constituents are measured by quality water testing and quantified
in Parts per Million (PPMS) or Milligrams per Liter (mg/l).
Serious damage to the entire water system may result if these
compounds exceed the maximum contamination limit. The limit
for iron is 0.3 mg/l and for manganese, 0.05 mg/l.
Bacteria - These are actually living organisms that are often
found present in waters. They are not known to cause disease
but can create a host of other problems. They feed on the
minerals: iron, manganese and sulfur. In addition to the characteristic
red, orange and/or black staining, they generally create slimy
deposits in areas like toilet tanks. In order to rid a water
supply of these problems, the organisms must be killed (usually
by chlorine) and the source of their food must be eliminated.
There is no defined "limit" allowable for these
organisms since virtually any level will eventually cause
Sulfide - This constituent is very easily identified by the
awful "rotten egg" smell it releases. Hydrogen sulfide
gas can permeate an entire home or building with its rank
odor. In addition, it is extremely corrosive and can attack
piping, tanks, water heater elements and any metallic surfaces
it contacts. Since it is present as a gas in water, it usually
must be tested at the source since it will dissipate quickly
when released from the water system. Virtually any level of
this gas can be offensive and destructive and often varies
in concentration throughout the period of a year based on
numerous factors including the amount of the rainfall and
even barometric pressure. Amounts as minute as 0.05 mg/l can
be detected by many individuals and cause property damage
over a period of time.
& Color - These problems can originate from any number
of sources. Obvious is the presence of light-to-heavy color
or a fine "grit" in the water. Clay, sand and silt
can be a source for turbidity, or the presence of tiny particles.
These particles can cause serious damage to the moving parts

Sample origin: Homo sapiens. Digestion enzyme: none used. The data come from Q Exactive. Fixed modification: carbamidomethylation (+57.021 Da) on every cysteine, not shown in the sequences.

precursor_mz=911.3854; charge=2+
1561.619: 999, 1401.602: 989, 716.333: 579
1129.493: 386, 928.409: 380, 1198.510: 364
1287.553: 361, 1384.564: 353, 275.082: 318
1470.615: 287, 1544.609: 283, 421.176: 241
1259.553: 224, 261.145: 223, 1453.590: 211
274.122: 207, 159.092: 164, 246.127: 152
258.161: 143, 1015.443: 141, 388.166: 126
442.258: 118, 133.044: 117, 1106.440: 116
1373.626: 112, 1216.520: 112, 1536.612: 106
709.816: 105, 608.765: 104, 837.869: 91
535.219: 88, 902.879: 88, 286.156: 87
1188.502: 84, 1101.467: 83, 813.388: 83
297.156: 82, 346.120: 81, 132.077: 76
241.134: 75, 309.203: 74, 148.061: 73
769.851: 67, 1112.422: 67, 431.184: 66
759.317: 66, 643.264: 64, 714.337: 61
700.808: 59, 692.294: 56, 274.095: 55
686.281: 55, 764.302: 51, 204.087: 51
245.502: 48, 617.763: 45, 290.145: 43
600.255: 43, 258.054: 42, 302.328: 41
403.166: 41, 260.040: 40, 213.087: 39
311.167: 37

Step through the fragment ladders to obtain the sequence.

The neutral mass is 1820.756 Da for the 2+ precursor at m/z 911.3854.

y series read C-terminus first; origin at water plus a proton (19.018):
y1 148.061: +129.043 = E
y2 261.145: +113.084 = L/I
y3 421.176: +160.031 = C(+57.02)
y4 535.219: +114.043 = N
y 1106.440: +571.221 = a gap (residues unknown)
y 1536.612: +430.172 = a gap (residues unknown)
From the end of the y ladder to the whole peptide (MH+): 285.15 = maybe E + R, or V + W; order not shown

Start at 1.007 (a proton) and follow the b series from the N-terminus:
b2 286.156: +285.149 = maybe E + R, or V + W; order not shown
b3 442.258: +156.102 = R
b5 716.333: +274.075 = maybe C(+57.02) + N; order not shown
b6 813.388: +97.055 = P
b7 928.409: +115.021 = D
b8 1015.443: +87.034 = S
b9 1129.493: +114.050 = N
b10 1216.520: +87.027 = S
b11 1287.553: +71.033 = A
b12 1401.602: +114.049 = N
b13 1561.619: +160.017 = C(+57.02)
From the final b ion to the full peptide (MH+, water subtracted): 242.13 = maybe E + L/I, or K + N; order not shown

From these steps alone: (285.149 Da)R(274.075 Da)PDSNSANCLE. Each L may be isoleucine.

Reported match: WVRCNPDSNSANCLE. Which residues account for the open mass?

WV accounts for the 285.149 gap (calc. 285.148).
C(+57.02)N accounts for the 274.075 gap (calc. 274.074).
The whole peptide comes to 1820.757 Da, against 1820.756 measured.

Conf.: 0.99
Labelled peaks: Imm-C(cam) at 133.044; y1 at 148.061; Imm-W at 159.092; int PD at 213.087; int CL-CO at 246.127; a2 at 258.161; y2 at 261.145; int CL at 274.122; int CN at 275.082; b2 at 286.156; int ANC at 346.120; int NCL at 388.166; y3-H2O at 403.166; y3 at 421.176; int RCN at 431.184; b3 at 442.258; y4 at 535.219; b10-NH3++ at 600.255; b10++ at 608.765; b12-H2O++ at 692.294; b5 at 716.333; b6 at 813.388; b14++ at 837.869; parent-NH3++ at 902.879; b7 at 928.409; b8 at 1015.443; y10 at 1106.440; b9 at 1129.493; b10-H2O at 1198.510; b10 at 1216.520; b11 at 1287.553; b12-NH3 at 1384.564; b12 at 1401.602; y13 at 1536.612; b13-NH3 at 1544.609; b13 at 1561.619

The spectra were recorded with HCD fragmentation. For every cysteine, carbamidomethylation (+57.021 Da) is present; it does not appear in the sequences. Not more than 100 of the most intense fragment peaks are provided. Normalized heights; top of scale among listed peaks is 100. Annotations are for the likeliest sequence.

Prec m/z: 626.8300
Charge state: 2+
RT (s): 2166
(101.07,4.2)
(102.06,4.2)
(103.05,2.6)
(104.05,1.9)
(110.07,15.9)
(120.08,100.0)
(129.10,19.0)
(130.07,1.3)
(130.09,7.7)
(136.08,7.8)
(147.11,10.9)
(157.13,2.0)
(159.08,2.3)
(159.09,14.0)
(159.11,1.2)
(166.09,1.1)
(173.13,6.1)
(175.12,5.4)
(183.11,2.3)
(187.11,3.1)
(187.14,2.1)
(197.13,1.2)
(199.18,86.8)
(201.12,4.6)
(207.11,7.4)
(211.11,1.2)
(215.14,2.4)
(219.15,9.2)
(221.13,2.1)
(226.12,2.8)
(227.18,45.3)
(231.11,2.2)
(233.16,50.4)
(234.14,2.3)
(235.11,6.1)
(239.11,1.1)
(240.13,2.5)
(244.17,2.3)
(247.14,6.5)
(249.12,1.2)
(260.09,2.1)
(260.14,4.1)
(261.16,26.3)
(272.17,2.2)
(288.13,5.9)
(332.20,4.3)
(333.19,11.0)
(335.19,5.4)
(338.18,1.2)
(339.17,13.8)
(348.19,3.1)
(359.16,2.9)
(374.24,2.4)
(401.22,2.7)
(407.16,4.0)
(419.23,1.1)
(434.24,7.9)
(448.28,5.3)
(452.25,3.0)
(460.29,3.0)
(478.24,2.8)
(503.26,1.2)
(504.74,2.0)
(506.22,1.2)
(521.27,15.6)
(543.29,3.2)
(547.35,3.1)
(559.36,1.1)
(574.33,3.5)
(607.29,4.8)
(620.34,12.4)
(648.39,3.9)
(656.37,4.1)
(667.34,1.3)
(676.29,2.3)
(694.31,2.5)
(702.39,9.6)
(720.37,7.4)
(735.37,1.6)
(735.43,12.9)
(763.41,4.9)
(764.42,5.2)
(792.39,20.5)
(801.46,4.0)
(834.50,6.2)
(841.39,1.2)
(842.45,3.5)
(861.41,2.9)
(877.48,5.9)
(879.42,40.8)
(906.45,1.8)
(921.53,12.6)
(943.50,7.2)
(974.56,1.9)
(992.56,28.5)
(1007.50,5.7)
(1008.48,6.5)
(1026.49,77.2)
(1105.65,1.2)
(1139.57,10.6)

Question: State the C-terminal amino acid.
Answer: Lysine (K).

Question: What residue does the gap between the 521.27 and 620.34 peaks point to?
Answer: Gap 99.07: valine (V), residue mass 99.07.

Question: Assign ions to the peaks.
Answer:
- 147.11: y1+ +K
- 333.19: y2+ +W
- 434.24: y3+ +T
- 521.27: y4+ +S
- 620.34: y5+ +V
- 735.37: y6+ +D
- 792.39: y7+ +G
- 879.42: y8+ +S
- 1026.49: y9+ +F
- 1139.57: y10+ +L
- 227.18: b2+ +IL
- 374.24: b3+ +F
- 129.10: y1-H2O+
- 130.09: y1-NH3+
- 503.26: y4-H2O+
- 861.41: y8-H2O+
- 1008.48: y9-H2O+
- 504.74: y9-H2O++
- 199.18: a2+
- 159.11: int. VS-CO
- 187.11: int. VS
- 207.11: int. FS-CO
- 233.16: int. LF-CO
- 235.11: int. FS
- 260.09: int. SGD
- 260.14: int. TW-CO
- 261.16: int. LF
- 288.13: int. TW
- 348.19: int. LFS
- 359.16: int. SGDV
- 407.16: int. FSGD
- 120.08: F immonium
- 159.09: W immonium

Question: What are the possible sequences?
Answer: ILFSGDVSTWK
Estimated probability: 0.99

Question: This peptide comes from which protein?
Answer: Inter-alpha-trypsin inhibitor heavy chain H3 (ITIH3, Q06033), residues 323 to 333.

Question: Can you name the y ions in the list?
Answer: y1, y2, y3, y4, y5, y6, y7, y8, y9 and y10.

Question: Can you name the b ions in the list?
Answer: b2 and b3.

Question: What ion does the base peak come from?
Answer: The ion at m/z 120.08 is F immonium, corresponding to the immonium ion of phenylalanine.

of appliances like washing machines, dish washers, etc. The
colors can cause staining in clothing. Proper water testing
is usually required to best determine the real cause of such
problems. Typically, a good quality mechanical filter will
handle most of such problems.
Water - Water is defined as alkaline (basic) or acidic depending
on the pH. If water is acidic, it will have values from 0
to 6.9; if alkaline, from 7.1 to 14. Water with a pH of 7
is considered "Neutral." Corrosion is usually associated
with acidic water. Corrosion can release toxic metals such
as lead, zinc, copper and cadmium from pipes or plumbing fixtures.
The corrosion associated with low pH can literally destroy
all types of metal plumbing and fixtures. Fixtures can have
blue-green stains caused by the corrosion of copper or brass
plumbing or red stains caused by the corrosion of iron plumbing.
If not corrected, the corrosion will eventually cause pin
holes in piping and necessitate extensive plumbing repairs.
Waters with a pH below 6.8 should be corrected to avoid such
problems. Other problems can occur in water with a high pH.
For example, when the pH exceeds 8.5, water may have an alkali
taste, scale may form in pipes and equipment, the germicidal
activity of chlorine is reduced, and trihalomethane formation
& Odor - These problems can be caused by any number of
sources. A "rotten egg" odor is typically caused
by the presence of hydrogen sulfide gas. There can be various
other objectionable tastes and odors in water caused by the
presence of underground organic chemicals, naturally occurring
decomposition like humic matter, etc. Problems of this nature
are often difficult to trace to a specific source. Of course,
any water with a "chemical" smell should be tested
for the presence of industrial chemical, herbicides or industrial